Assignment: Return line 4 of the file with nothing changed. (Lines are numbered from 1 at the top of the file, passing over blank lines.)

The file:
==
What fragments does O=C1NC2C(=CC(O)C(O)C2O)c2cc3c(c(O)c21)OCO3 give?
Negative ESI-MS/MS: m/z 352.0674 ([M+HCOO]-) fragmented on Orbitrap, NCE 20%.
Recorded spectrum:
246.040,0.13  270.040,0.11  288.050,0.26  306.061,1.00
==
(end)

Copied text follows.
246.040,0.13  270.040,0.11  288.050,0.26  306.061,1.00